You’ve probably noticed that there’s been a fair bit of rain over the last few days.
In fact, even those sodden clouds that have been hurling great biblical torrents down on us actually look quite bored with it all now.
It’s got to the point where these heavily-laden, morale-sapping clumps of overwhelming bleakness that have been hanging about like a foul honk are so damp, they’re beginning to rust around the edges like the wheel arches of an old British Leyland car. I’m sure there must be sods of moss growing in some of the pesky blighters too.
At least this dank, glowering mass of misery had a little corner of a silver lining in the shape of Grant Forrest’s maiden European Tour win in the Hero Open at Fairmont St Andrews at the weekend.
Throw in a top-15 finish by Robert MacIntyre among the global superstars in the WGC event in Memphis and a timely victory on the Rose Ladies Series from Gemma Dryburgh ahead of two big weeks of women’s golf in Scotland and it was a pretty decent few days on the home front.
Those of us who followed Forrest’s career through the amateur scene always had that inkling that he’d do something in the pro ranks. Then again, we’ve had that inkling countless times before with emerging talents who have subsequently disappeared off the face of the earth amid the ruthless, unforgiving toils and troubles of professional golf. This game doesn’t dish out guarantees.
Boasting a highly impressive amateur pedigree – Scottish boys and men’s champion, Walker Cup player and Amateur Championship runner-up – Forrest, like many before him, ticked plenty of boxes but then golf is much more than a box-ticking exercise.
Forrest’s former Craigielaw clubmate, Lloyd Saltman, for example, was tipped for huge things when he turned pro on the same day as his friend, Rory McIlroy, but he struggled to scale the heights.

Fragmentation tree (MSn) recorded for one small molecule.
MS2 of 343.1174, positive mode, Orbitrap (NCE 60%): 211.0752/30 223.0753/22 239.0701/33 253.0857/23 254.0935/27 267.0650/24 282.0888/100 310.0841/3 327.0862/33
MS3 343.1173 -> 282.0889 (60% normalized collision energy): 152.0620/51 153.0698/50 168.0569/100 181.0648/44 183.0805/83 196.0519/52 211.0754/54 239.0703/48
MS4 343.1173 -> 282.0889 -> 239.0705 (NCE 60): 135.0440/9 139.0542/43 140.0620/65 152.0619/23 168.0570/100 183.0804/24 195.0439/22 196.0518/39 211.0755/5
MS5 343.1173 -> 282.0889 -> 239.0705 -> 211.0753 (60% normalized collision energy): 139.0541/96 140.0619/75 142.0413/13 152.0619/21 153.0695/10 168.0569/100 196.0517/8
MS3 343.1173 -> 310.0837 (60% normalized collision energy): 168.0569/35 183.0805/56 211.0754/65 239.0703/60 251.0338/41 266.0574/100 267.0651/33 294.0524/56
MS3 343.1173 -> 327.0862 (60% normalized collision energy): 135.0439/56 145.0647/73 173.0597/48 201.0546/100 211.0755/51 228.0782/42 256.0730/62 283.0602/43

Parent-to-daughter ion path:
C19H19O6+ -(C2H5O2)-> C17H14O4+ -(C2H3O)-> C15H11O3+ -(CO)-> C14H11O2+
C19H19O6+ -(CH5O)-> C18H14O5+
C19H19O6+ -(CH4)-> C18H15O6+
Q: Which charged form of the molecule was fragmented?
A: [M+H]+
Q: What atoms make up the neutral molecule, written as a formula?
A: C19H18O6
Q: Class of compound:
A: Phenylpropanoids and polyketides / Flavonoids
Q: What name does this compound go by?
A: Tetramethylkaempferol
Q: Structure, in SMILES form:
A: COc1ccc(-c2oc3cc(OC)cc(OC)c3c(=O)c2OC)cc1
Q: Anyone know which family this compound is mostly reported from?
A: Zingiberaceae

Saltman made the leap when he wasn’t playing particularly well and Forrest used that as a cautionary tale. He was set to make the pro plunge after the Walker Cup of 2015 but delayed his move and had another year in the amateur game. Patience and perseverance has paid off handsomely.
With the aforementioned MacIntyre at the vanguard of an eye-catching wave of young Scots and reeling off the kind of uplifting results that should just about be accompanied by the 20th Century Fox fanfare, there was a general feeling that Forrest’s time in the spotlight would come too.
That’s easier said than done, of course. In a season which saw English perennial Richard Bland finally win a first tour title at the 478th attempt, your time can take, well, a heck of a long time to come. Many never get to savour it. In his 77th event on the main circuit, though, Forrest became a tour champion and the mental fortitude and fearless front-running he demonstrated to birdie the last two holes on Sunday underlined his qualities.
The 28-year-old is in the same Bounce management stable as MacIntyre, as well as Calum Hill who continues to knock on the door, and the work that company has done in getting leading amateur players some valuable professional experience before guiding them through the perils and pitfalls of that daunting amateur-to-pro transition continues to reap rewards. We can only wonder how many other naturally gifted Scottish talents down the years could have prospered with the proper support and shrewd advice that is available to some of the current crop these days.
In this game of fine margins and complex demands, you need more than talent alone to thrive. Forrest has grown up quickly over the last few years. He lost his dad, Graeme, to cancer just weeks before he won the Scottish Amateur title in 2012 and a sense of perspective remains a valuable club in the bag as he continues his progression. The silver lining he savoured at the weekend was another significant milestone in this golfing journey.
AND ANOTHER THING
If we’re not grousing and cursing about the weather, then we’re moaning and groaning about the format of Olympic golf. It should be matchplay, say some. It should be a team affair, say others. There should be a mixed element to it, roar a few more. These are, of course, all very valid points and could well become part of golf’s Olympic future as it seeks to exploit its full potential on this huge stage.
The 72-hole strokeplay format may be what we’re used to week-in, week-out but, in an individual event, it identifies a true champion. Like Rio in 2016, both the men’s and women’s events in Tokyo over the last week or so provided thrilling theatre with a seven-way play-off for bronze in the men’s tussle and a tense finale in the women’s showdown. “I never tried so hard in my life to finish third,” said Rory McIlroy, who missed out on a medal but finally embraced golf’s Olympic allure.
Drama can’t be manufactured and, while tweaks and additions to the format are no doubt inevitable in years to come, it will be important that any search for something a bit different or special doesn’t descend into the realms of the gimmick.